Tuesday, January 17, 2012

Piero Mancini, Comics Artist

Mino, Lia, and Piero
Piero Mancini was an Italian illustrator/comic artist with an appealing minimalist style.

[For the following details I'm indebted to a biographical entry at the Fondazione Franco Fossati, a fabulous resource on Italian comics history.]

Piero Mancini was born in Adria in 1927.  His family moved to Milan while he was still a child. It was there he studied art, at the Brera Academy of Fine Arts.

In the early 1950s Mancini moved to Padua to work in advertising and illustration. He began a collaboration with the Catholic kids' weekly Sant'Antonio e i fanciulli (St. Anthony and the Children), which was later retitled Il messaggero dei ragazzi (The Kids' Messenger). Though he mostly produced illustrations, Mancini also wrote and drew a police-themed story/quiz in comics form.
One of a series of Bob Star (Red Barry) covers for Club Anni Trenta
Up until the mid-1960s Mancini created numerous illustrations for a series of literary adaptations. Among the most noteworthy were a dozen plates illustrating The Divine Comedy. In 1966 Mancini started drawing comics for the Messaggero, beginning with a story about Giotto. During the next decade he provided artwork for many comics features. His best-known work was on the series Mino e Lia, written by Claudio Nizzi. Mino and Lia were ordinary modern kids who stumbled into various adventures. The series ran from 1972 to 1975.
Collection of Mino & Lia from Mera-Fumetti

In 1977 Piero Mancini illustrated an adaptation of The Diary of Anne Frank which appeared in Sgt Kirk. It was his last major project, for the artist passed away in 1979 at the age of 51.

Mancini's impressionistic style bears a certain resemblance to the work of Dino Battaglia. He went even further than Battaglia in experimenting with unusual textures. His toolkit included pen, brush, sponges, razor blades, and toothbrush splatter. The result was a very personal and attractive style which admittedly sometimes sacrificed detail for effect.

Following is one of Mancini's Mino and Lia adventures. Though only 9 pages long it was split across two issues of Il Messaggero. In fact I think it was originally intended to run in three parts. In the Italian original the last panel on page 3 seemed to set up a cliffhanger and the first row of panels on page 4 look like they were extended upward to cover a gap left for the series logo.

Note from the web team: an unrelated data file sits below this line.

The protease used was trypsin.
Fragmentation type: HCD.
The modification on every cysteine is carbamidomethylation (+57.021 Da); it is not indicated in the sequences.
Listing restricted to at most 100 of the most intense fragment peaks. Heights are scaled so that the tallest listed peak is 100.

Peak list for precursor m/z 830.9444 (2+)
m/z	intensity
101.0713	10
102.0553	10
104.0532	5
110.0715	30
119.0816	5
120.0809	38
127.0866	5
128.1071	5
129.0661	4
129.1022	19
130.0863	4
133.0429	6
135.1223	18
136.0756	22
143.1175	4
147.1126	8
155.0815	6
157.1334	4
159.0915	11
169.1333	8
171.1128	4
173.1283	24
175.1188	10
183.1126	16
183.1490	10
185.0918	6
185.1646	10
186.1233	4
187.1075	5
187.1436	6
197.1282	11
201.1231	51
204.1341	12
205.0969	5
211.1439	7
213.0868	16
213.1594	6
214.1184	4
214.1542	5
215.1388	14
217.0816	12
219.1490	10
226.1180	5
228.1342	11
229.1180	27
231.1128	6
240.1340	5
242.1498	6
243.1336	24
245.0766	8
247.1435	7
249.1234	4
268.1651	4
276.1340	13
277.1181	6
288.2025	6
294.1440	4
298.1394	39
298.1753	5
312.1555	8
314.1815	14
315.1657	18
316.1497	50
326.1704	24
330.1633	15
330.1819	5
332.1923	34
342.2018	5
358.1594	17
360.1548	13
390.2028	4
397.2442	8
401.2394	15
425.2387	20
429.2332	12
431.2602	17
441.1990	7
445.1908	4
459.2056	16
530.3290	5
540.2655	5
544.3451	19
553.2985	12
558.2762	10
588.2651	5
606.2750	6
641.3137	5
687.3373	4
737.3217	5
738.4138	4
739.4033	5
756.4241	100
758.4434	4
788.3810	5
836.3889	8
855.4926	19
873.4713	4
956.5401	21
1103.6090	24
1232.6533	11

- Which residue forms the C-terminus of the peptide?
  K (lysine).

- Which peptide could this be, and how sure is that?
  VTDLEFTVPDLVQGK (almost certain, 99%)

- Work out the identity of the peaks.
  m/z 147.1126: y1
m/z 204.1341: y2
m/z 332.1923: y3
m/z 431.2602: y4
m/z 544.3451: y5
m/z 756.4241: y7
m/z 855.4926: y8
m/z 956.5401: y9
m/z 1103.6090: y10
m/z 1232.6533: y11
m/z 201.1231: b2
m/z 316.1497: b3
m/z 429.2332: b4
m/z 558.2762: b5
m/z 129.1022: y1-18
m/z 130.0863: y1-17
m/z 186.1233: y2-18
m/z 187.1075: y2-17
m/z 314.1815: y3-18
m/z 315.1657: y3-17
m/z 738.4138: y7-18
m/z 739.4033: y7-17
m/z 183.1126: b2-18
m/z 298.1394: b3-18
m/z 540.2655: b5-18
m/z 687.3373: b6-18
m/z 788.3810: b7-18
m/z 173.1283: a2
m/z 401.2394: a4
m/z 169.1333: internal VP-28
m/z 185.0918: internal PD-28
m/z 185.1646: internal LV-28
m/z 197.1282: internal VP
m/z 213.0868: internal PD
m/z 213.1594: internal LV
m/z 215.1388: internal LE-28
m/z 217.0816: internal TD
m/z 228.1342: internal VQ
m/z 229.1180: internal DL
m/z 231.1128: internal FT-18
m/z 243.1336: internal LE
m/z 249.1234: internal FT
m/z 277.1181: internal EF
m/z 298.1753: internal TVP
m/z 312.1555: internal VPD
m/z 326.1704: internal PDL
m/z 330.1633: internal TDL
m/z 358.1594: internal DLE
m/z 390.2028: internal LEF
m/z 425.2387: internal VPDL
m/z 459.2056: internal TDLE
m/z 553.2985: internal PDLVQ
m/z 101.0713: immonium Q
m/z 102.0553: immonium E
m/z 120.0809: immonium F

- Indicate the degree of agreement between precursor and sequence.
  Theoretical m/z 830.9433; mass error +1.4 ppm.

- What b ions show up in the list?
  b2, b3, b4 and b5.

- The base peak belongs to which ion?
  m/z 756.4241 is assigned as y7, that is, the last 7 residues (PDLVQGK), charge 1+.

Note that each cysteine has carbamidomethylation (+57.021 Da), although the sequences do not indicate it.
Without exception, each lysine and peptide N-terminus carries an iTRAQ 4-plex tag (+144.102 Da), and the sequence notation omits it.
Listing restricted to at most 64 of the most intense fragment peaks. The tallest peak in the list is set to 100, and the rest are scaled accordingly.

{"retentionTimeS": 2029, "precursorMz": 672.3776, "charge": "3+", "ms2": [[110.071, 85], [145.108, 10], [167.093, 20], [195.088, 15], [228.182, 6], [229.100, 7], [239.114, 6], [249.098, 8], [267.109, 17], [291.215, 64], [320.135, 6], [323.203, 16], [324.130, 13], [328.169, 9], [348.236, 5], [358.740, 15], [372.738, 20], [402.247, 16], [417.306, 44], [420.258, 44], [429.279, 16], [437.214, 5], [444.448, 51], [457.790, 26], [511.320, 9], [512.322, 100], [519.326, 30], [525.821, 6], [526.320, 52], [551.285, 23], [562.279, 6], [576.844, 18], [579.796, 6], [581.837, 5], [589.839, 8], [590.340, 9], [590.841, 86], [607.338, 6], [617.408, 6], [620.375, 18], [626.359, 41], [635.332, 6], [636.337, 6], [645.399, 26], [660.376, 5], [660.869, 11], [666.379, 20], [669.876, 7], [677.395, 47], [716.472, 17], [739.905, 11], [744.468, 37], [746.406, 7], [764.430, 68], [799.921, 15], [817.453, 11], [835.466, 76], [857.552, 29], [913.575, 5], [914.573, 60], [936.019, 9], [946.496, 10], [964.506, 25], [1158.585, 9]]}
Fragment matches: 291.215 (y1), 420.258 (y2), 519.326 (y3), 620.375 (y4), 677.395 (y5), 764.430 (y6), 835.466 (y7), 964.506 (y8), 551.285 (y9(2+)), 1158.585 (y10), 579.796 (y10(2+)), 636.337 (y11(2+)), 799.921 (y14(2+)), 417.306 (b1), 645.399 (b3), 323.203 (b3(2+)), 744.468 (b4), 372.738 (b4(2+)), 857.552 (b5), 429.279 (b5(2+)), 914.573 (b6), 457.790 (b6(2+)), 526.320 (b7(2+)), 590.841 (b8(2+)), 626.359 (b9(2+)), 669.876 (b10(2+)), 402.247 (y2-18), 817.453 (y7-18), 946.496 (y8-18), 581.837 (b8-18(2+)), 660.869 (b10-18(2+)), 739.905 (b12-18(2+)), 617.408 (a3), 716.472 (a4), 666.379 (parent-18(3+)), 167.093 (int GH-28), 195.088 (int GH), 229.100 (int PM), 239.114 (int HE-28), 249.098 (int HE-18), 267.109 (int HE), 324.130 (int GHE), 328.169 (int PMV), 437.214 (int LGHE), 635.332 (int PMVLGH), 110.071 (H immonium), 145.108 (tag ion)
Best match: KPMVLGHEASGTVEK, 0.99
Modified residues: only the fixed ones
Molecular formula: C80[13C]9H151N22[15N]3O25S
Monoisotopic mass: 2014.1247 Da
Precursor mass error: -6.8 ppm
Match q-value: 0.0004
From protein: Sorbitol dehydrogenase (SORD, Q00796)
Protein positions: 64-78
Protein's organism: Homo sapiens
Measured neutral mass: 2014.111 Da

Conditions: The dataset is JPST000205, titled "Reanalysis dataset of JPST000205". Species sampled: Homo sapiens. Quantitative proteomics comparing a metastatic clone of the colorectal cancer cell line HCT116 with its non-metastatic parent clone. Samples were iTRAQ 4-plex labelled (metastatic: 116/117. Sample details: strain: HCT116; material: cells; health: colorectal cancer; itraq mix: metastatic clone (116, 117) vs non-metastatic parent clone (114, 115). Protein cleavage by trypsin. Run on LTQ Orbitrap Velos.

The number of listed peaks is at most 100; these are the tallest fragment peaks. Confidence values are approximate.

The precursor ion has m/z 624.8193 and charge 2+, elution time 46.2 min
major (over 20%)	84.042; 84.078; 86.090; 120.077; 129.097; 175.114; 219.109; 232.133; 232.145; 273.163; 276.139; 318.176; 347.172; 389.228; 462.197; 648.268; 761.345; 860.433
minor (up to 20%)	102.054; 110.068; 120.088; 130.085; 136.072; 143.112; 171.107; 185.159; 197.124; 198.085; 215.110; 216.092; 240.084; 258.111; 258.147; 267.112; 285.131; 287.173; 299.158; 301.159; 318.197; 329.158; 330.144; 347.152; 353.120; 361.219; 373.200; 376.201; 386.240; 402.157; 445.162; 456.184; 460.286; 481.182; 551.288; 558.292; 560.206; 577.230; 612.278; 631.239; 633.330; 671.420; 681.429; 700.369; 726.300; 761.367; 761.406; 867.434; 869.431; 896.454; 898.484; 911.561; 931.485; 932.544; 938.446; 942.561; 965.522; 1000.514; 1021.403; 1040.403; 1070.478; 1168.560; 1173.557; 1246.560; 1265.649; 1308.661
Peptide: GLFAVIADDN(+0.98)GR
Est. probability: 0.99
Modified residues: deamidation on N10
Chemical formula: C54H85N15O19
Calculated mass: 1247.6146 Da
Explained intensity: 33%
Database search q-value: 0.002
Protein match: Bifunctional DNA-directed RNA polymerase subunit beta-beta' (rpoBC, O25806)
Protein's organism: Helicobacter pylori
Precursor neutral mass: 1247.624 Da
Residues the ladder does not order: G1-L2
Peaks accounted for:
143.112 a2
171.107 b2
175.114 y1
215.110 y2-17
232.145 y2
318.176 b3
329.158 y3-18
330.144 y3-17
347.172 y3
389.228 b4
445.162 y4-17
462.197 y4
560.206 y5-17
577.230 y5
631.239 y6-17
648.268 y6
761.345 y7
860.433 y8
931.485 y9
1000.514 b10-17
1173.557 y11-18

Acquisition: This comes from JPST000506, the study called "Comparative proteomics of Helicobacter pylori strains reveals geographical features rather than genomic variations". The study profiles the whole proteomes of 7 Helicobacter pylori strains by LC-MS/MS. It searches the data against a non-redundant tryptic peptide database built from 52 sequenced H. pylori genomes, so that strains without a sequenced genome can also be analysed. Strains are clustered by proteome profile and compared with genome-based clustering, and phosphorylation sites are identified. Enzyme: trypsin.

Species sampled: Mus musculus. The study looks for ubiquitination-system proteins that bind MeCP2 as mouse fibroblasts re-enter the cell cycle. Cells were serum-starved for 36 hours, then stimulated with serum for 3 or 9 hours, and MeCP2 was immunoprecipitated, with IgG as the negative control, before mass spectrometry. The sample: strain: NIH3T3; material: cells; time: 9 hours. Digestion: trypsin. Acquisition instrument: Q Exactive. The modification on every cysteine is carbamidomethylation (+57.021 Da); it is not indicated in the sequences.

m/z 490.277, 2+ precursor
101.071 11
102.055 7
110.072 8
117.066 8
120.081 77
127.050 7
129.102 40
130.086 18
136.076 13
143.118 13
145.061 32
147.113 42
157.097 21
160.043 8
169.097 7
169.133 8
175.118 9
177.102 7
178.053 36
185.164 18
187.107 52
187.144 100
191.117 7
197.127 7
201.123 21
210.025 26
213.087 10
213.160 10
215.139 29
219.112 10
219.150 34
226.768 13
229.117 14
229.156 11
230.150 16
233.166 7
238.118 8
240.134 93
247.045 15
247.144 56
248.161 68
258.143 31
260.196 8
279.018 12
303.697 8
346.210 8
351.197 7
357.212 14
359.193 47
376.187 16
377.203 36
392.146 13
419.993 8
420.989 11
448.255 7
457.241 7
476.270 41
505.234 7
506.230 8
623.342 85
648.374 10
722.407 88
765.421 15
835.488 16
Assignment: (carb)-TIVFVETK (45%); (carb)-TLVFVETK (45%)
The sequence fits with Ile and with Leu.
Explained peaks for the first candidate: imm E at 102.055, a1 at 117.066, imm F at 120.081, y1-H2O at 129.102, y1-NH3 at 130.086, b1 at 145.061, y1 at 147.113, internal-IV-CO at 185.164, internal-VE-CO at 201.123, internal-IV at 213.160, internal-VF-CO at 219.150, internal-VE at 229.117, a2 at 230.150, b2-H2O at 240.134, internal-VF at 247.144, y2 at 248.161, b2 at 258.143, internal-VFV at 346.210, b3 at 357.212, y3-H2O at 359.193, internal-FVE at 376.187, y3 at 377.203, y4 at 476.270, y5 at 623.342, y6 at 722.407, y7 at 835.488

It's a very simple, very low-key story. A hallmark of the series was the way Mino and Lia spoke directly to the reader. Personally I find the schtick annoying, though it does help hurry the story along. To my eyes the coloring is also reminiscent of Battaglia. I have no idea whether Mancini did it himself.

All in all this is a nice job by a lesser-known star in the Italian comic universe.


 
English version by Ron Harris

6 comments:

BRIAN POSTMAN said...

I love his work,would love to see more of it!...

Ted Blackman said...

Hi. I discovered your blog after reading your post about Jack Leynnwod. Apparently you were at art center about the same time I was. Your write up about Jack was spot on. I had him for a few classes and he was by far my favorite teacher. Also noted your post about Alfredo Alcala. I worked with him for a bout a year in '86, with Jack Kirby, Gil Kane and Doug Wildey.

What's your name, I wonder if I knew you at art center?

-Ted Blackman

Paul Karasik said...

Hi there,
Sorry to interrupt the discussion about Mancini ,but I am a cartoonist in need of help.

I am working on a textbook of the language of comics. "How To Read Nancy" deconstructs a single Nancy comic strip from 1959 to reveal the hidden lexicon of comics.

I am looking to comics collectors who might have HARD NEWSPRINT copies (NOT microfilm) of the following strips:

We finally found a hardcopy of Nancy's debut strip from 1933, but we are STILLL trying to locate:

FRITZI RITZ April 24, 1930,

FRITZI RITZ from Sunday MARCH 2, 1947 in two different formats:
1. 1/2 pg broadsheet format (with Fritzi Ritz topper)
2. Full page tabloid size

Really, the 1947 strip should not be so hard to locate, but it is!

many thanks,
-Paul Karasik

Pie Cat said...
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Pie Cat said...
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